Organization Development 2.4 – Overcoming failure patterns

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2.4    Overcoming Failure Patterns

As alluded to in earlier comments, many OD efforts achieve limited or no success due to organizational or managerial circumstances.  In addition, certain types of practitioner behaviour may precipitate the breakdown of an OD effort.  These behaviours include failing to …

  • Obtain and work through a contract (applicable to both external and internal practitioners);
  • Establish specific goals for efforts and interventions;
  • Demonstrate sufficient courage to confront the organization and key managers in particular;
  • Be willing to try something new;
  • Determine the identity of the real client;
  • Work with real organizational needs;
  • Develop viable options;
  • Work with the organization as it is rather than as the practitioner would like it to be;
  • Measure or evaluate OD activities;
  • Plan for and avoid managerial abdication;
  • Solve problems (by becoming involved in ‘quick fixes’);
  • Specify both short- and long-term goals for the effort;
  • Be honest about what needs to be done and why;
  • Determine whose needs are being met;
  • Plan for and build toward the client managers’ ownership of the OD effort.

In reviewing these behaviours, a practitioner might feel overwhelmed or discouraged.  However, simply being aware that certain negative behavioural patterns are potentially damaging to OD efforts can help a practitioner to avoid such behaviours.  In addition, the practitioner who conscientiously attends to the following activities may have greater success in overcoming failure patterns.

Activity 1:  Building a strategy

As discussed earlier (Section 2.1), one of the practitioner’s primary responsibilities is to formulate a strategy.  The systematic building of a strategy for specific activities and projects protects against failure by forcing the practitioner to consider and deal with such issues as developing a contract, establishing goals for the entire project and related interventions, and avoiding ‘quick fixes.’  In fact, a comprehensive strategy focuses attention on each of the failure patterns.

Activity 2:  Establishing a flow diagram of activities

Another practice that forces consideration of the issues involved in failure patterns is establishing a flow diagram covering all activities of the OD effort.  A flow diagram provides an illustration of the ways in which the various interventions tie together and build on each other, the perceptions of the practitioner and the client personnel regarding progress at various points, and aspects related to the critical question of timings.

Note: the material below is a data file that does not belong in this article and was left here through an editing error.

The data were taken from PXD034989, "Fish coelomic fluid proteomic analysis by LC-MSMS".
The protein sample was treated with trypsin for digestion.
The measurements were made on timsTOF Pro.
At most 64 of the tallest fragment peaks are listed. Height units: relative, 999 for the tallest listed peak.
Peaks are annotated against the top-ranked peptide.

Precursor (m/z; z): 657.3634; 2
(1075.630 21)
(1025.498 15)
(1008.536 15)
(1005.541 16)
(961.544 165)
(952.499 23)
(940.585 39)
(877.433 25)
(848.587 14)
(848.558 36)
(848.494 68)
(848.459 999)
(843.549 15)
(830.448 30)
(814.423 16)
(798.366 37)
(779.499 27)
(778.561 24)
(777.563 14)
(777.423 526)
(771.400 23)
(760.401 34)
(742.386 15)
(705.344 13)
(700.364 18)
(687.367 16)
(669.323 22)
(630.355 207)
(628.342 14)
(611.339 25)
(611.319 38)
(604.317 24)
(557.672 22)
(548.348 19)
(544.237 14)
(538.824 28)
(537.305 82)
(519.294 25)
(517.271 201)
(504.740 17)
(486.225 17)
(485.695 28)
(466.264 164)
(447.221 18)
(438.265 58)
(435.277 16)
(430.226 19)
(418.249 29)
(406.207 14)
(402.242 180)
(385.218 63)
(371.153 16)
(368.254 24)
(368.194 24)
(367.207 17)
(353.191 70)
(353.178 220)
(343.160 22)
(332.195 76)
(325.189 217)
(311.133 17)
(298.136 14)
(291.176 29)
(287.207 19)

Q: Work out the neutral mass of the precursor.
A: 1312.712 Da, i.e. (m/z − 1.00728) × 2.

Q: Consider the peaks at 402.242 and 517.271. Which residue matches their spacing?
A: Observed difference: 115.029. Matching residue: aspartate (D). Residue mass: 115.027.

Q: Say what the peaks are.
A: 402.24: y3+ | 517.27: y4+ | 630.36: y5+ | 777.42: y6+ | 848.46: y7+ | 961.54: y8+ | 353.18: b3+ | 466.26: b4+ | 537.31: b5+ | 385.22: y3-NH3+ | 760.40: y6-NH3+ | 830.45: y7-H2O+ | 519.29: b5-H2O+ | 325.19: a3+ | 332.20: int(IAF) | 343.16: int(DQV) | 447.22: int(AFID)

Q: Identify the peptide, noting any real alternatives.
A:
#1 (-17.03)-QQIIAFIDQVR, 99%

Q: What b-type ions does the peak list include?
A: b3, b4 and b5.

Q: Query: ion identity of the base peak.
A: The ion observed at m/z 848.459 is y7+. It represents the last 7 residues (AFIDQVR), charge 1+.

Activity 3:  Engaging in joint planning with prospective clients

During proposal development and prior to the launching of a long-term effort, the practitioner should engage in joint planning with the prospective client.  Without sufficient joint planning and exploration, the practitioner tends to proceed with a high risk of falling into at least one, if not several, of the failure patterns.

Activity 4:  Incorporating review and evaluation sessions

Of great help in avoiding failure patterns is the practice of incorporating into a contract a provision for periodic review and evaluation sessions.  Such a meeting allows the practitioner and appropriate organizational participants and managers to examine the immediate activity and to ask such questions as the following:

  • Are we on track?
  • Are the expected results materializing?
  • What feelings are we experiencing about our working relationship?
  • What modifications or changes need to be made?
  • Are any failure patterns beginning to appear in the project?  If so, what can we do to eliminate them?

Activity 5:  Using consulting teams

Directly or indirectly involving one or more fellow professionals enables the practitioner to be more aware of, and sensitive to, potential failure patterns.  Such involvement generates more analysis, the sharing of different perceptions, the use of more specialized skills and experience in given interventions, increased feedback and constructive confrontation.

Activity 6:  Participating in OD activities

Frequently, practitioners attempt to guide clients through OD activities that they themselves have not experienced as participants.  Being a ‘disinterested observer’ does not allow the practitioner to experience the dynamics and feelings of the ‘owner.’  Firsthand experience can be invaluable in planning OD activities for others.

My website contains further resources that may be of interest …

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